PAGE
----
Our paper “Small firms and domestic bank dependence” with Egor Maslov and Bent Sorensen has been accepted at the Journal of International Economics.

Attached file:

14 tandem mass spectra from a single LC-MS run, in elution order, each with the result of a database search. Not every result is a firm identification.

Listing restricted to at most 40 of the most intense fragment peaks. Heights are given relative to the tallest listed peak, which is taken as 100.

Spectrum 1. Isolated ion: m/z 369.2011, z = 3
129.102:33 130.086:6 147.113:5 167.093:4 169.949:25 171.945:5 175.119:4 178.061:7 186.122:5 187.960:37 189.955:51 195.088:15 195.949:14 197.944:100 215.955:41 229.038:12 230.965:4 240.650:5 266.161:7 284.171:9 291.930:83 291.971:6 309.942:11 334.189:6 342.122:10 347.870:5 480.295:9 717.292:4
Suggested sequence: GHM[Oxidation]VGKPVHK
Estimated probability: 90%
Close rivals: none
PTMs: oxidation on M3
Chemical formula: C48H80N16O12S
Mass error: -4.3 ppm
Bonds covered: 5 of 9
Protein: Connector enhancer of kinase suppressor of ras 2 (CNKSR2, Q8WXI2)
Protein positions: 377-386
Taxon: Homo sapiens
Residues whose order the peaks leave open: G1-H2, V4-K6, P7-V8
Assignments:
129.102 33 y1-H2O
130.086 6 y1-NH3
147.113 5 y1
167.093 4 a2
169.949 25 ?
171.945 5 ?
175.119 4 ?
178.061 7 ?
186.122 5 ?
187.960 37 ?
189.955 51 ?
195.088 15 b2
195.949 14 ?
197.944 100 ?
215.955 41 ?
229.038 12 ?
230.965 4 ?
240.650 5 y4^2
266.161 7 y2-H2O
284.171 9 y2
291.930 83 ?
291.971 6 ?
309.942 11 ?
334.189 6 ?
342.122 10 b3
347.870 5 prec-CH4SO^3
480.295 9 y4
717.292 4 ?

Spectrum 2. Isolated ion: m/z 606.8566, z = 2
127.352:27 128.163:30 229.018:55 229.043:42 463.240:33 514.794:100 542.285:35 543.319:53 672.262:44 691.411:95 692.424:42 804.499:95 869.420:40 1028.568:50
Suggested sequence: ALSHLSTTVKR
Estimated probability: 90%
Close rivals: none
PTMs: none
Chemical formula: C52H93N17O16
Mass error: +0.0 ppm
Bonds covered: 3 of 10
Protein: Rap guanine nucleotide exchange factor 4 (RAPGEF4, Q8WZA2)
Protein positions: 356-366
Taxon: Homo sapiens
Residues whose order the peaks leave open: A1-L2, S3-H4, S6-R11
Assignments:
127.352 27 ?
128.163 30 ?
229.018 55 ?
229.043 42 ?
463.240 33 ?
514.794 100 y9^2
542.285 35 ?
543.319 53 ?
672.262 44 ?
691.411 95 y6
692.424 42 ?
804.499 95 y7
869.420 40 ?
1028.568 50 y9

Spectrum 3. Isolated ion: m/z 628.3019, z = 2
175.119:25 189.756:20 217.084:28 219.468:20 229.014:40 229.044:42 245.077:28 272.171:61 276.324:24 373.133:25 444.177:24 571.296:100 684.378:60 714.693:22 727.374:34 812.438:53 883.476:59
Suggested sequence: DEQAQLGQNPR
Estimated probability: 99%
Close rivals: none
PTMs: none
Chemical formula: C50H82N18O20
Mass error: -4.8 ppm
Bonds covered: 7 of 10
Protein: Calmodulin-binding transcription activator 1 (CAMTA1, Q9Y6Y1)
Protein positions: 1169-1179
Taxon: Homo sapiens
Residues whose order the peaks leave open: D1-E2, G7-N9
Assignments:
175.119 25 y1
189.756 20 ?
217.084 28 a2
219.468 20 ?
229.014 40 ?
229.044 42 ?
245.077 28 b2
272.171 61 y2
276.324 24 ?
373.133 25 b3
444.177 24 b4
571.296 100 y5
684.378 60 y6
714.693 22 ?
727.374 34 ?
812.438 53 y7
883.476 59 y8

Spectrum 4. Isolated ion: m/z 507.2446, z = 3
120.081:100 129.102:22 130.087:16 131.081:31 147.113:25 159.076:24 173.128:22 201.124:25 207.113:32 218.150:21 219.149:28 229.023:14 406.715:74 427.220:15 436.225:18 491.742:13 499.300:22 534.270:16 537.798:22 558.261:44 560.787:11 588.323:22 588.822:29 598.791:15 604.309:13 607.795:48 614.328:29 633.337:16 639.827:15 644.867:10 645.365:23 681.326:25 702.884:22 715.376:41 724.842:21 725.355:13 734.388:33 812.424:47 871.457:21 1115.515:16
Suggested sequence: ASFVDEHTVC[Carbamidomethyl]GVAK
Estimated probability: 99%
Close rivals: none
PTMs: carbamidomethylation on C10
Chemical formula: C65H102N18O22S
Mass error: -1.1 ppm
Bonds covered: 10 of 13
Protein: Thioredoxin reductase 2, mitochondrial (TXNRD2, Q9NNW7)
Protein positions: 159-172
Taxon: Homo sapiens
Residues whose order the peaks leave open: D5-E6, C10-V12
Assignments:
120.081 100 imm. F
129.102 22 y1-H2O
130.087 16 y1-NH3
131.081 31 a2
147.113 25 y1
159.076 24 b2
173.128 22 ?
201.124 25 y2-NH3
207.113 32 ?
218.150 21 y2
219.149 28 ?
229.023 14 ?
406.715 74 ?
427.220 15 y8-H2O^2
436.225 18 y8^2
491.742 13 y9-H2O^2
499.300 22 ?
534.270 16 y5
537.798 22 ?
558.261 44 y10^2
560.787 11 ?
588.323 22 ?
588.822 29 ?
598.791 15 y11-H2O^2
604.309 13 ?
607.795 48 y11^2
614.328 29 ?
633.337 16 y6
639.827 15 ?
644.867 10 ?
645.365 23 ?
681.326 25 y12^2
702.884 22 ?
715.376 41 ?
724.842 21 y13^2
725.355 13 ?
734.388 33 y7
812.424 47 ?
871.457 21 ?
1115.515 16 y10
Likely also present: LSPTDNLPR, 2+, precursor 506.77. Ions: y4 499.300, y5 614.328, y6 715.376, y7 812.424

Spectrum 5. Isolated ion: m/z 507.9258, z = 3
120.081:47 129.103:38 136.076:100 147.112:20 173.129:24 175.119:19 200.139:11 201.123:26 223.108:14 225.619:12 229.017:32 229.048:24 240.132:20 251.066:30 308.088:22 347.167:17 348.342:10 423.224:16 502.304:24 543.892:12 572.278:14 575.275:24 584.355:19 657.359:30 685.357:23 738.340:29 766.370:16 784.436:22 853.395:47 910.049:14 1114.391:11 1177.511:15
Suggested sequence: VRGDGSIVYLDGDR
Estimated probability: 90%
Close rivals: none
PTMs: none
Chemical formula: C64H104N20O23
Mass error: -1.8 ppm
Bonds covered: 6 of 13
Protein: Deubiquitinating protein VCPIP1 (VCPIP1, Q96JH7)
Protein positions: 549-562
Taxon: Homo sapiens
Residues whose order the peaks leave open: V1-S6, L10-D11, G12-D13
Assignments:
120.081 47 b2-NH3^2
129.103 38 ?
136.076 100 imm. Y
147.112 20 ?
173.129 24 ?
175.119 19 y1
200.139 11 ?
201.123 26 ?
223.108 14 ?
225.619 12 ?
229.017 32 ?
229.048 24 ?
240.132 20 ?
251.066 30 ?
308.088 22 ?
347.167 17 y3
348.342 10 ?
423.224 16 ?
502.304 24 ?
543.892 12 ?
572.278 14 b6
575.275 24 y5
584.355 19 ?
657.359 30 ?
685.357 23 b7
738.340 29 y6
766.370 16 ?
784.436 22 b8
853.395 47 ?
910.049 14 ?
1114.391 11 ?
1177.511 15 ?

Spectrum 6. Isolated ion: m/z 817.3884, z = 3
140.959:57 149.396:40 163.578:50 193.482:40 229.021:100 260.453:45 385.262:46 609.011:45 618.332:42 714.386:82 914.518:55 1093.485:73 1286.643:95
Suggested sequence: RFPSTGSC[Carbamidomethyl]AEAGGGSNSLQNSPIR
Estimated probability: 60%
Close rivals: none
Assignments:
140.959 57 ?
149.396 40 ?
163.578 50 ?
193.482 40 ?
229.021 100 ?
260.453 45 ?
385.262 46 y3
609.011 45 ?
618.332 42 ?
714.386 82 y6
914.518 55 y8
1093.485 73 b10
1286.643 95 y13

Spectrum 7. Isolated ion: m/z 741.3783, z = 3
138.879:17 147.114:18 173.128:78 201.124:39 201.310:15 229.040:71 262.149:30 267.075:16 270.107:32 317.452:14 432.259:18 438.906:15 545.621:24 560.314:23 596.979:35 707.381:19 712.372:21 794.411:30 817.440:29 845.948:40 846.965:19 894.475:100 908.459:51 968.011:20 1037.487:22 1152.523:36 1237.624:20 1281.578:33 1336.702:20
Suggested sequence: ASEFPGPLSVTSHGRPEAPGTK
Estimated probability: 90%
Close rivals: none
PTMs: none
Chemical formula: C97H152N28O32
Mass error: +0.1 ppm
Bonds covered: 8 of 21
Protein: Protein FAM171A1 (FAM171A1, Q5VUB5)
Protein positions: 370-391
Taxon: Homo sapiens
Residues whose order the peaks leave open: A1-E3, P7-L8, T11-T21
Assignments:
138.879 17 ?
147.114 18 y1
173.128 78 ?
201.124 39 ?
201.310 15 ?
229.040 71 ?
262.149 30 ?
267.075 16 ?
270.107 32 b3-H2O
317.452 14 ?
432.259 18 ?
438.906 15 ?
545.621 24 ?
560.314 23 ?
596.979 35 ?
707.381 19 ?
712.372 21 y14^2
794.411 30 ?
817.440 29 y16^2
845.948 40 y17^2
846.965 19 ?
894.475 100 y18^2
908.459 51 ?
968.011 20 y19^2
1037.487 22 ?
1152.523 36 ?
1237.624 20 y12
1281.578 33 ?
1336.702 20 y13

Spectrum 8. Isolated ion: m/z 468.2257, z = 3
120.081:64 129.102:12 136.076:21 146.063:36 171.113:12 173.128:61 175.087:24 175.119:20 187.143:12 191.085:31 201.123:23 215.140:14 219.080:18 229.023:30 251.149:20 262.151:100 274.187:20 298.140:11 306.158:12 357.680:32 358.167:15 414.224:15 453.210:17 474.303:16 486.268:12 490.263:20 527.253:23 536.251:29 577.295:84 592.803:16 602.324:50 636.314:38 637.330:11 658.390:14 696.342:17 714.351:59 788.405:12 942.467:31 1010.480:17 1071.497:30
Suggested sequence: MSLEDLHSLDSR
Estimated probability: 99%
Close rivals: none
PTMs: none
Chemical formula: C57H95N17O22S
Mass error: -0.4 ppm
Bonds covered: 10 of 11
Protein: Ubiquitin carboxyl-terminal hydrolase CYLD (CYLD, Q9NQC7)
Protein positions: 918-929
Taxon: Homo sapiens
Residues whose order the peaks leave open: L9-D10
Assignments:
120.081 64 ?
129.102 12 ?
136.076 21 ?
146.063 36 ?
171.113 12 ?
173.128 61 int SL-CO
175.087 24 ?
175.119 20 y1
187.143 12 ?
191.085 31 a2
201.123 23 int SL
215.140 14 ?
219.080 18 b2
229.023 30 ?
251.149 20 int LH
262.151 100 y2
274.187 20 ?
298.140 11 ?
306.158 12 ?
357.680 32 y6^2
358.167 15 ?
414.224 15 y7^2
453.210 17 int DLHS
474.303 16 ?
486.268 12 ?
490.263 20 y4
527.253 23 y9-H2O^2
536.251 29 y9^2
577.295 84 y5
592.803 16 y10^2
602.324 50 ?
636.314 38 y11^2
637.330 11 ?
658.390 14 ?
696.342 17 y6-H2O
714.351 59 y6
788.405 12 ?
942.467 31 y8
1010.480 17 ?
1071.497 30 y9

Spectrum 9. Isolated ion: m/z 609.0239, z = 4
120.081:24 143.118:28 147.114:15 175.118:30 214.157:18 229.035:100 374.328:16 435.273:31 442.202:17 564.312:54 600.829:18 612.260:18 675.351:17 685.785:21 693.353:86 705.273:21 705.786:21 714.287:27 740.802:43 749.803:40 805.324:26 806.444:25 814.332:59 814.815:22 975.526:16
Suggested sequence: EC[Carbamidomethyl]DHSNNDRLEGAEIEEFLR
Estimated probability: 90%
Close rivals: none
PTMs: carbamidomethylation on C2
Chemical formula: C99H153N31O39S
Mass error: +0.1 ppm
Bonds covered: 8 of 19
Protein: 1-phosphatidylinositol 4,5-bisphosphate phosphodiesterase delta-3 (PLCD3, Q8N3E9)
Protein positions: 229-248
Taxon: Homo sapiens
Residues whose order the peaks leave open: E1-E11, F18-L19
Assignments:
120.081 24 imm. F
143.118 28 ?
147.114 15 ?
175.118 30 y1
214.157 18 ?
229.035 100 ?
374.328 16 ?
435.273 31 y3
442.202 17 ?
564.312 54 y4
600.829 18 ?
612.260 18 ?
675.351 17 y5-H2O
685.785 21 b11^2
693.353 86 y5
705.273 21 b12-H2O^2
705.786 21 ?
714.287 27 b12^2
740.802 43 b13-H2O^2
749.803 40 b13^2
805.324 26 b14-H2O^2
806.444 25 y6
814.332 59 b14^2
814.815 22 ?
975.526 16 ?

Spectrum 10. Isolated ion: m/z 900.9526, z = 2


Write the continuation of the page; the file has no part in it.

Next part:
Upshot: After the inception of the euro, the real economy in most member countries remained dependent on credit by domestic banks, which increasingly funded themselves through cross-border interbank funding. We find that this pattern of ‘double-decker’ banking integration exposed domestic banks to sharp declines in cross-border interbank lending during the eurozone crisis. As a result, domestic banks reduced lending which led to large declines in output in sectors with many small (bank-dependent) firms. We propose a quantitative small open economy model to account for these patterns and conclude that a global banking shock leading to a sudden stop in cross-border interbank lending in the eurozone is required to account for them.